Over the years I have heard the term “shaggy dog” story and I decided it was time to really understand what that means. After doing some internet research I learned that a shaggy dog story is basically a long-winded joke with an anti-climactic ending. It involves an extensive build-up, featuring many details and challenges to the subject of the story. But the punchline doesn’t resolve anything. It actually renders everything that occurred prior to having been pointless.
The origin of the name “shaggy dog” is up for debate. It first appeared in the 1930s. After reading various examples, I have created a brief version that works for my purpose.
A wealthy Englishman loses his beloved dog, which happens to be quite shaggy. As he is a man of means, he puts out a worldwide notice offering a fabulous reward for the return of the dog. In America a fellow finds a shaggy dog wandering about his hometown. He feels certain this must be THE dog. He puts all his available funds into transporting himself and the dog across the Atlantic. After many trials and tribulations, he finally arrives at the estate of the dog owner. He knocks at the door.
The butler answers the door, and the man presents the dog. The butler simply says, “He’s not that shaggy” and closes the door in his face.
The ending of the story may be an anti-climax, but it is definitely an ending. And a good ending can leave an impression on the audience. It really helps if the audience never sees it coming. Comedy is often about revealing human folly, and a shaggy dog story will do that. The more energy a character puts into a pointless endeavor, the more foolish he looks in the end.
This type of story construction works very well for animation. I could have described the man’s journey with the dog in a series of comical misadventures. The dog could have a personality that makes everything more difficult. Anything could happen because, in the end, it’s irrelevant.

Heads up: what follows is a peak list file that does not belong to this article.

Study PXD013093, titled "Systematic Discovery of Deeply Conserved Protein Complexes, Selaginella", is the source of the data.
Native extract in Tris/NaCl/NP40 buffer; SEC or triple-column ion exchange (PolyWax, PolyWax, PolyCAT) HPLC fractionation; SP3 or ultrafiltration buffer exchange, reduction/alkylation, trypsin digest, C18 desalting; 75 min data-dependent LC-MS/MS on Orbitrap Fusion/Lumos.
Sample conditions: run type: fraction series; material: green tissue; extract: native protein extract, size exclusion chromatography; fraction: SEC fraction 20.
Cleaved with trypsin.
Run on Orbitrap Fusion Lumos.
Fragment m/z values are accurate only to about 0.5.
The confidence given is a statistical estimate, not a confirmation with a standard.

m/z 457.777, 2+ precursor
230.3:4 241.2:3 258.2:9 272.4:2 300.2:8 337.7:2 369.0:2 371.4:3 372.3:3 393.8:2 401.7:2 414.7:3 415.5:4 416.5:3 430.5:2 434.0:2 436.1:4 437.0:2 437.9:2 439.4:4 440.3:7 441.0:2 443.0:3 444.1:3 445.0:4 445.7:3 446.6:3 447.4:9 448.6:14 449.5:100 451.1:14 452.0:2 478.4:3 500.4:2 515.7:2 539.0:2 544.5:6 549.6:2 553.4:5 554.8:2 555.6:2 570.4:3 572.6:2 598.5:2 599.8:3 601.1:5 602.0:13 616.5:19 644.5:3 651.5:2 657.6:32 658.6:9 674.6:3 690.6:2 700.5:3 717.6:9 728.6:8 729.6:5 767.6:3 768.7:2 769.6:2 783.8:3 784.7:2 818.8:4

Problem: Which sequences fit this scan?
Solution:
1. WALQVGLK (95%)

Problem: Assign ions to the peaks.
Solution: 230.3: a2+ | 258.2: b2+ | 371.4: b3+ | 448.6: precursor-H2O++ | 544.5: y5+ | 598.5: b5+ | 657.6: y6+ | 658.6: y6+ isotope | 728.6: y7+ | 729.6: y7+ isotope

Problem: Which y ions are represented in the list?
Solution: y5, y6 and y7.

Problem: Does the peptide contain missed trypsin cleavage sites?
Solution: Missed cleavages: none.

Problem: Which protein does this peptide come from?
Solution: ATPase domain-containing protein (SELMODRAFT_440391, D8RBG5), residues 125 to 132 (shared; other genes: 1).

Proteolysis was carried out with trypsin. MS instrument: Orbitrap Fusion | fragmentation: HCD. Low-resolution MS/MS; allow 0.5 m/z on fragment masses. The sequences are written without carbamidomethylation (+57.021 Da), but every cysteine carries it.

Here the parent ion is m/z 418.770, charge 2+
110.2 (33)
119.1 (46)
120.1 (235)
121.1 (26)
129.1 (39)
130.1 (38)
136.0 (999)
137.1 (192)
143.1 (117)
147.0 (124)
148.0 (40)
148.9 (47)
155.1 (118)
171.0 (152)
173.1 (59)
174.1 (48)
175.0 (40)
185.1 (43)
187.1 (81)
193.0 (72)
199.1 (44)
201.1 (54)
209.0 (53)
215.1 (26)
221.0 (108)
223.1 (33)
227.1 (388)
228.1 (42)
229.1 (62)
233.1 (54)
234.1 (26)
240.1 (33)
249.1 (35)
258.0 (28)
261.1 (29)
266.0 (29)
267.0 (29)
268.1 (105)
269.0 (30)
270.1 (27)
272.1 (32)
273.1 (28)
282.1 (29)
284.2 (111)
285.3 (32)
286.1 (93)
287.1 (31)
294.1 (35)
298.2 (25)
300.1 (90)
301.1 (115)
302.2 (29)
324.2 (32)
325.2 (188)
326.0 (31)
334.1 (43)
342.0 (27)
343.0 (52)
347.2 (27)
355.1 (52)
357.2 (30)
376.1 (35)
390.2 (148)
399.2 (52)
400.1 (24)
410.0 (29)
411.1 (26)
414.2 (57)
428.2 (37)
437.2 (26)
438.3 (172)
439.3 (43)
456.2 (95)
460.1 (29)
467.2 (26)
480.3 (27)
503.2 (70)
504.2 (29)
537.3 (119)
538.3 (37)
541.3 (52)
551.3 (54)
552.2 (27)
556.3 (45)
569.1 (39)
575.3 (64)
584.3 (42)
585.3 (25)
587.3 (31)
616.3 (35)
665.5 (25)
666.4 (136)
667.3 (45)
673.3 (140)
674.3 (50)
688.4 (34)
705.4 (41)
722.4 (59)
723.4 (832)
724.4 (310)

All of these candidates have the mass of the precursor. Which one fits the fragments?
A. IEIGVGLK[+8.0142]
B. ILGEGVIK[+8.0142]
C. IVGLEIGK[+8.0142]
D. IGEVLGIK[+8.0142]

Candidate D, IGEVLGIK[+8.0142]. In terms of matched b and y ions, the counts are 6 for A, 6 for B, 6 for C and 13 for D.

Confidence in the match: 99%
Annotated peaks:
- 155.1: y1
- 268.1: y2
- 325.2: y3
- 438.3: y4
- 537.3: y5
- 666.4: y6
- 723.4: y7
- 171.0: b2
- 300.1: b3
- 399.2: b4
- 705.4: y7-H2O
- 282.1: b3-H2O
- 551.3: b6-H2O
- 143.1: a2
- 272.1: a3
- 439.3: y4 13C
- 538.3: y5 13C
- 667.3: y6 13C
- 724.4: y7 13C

In the western-themed Tex Avery short Deputy Droopy, two crooks try to steal a safe from the sheriff’s office while the sheriff is asleep. While they try to be absolutely quiet, Droopy pulls painful pranks on them that cause them to run to the hills to scream. There seem to be infinite variations on how they suffer. In the end, they quit trying and willingly enter the jail, only to learn the sheriff’s hearing aid had dead batteries and he wouldn’t have heard them anyway.
There is a great example in Who Framed Roger Rabbit. Roger is goofing around and he handcuffs himself to the detective Eddie Valiant. Eddie does not have the key for the handcuffs. This causes lots of problems for the two of them, and finally, they get to a secret room at the bar where Eddie struggles to hacksaw off the handcuffs. Here is a video of how it finally ends…
Roger’s response is my favorite line from that movie. I said before that the punchline makes what came before pointless, but in this situation, there was a purpose for this whole story event. The handcuffs motivate the two of them to move from Eddie’s apartment to the bar where Eddie believes he can get them out of it, so it actually does serve a purpose, but in a funny way. Had Eddie simply sawed off the cuffs, it wouldn’t be funny, right? The right punchline makes it all work. STORY ARTISTS AND WRITERS TAKE NOTE OF THAT.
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For more examples of shaggy dog stories in animation, visit THIS PAGE at tvtropes.com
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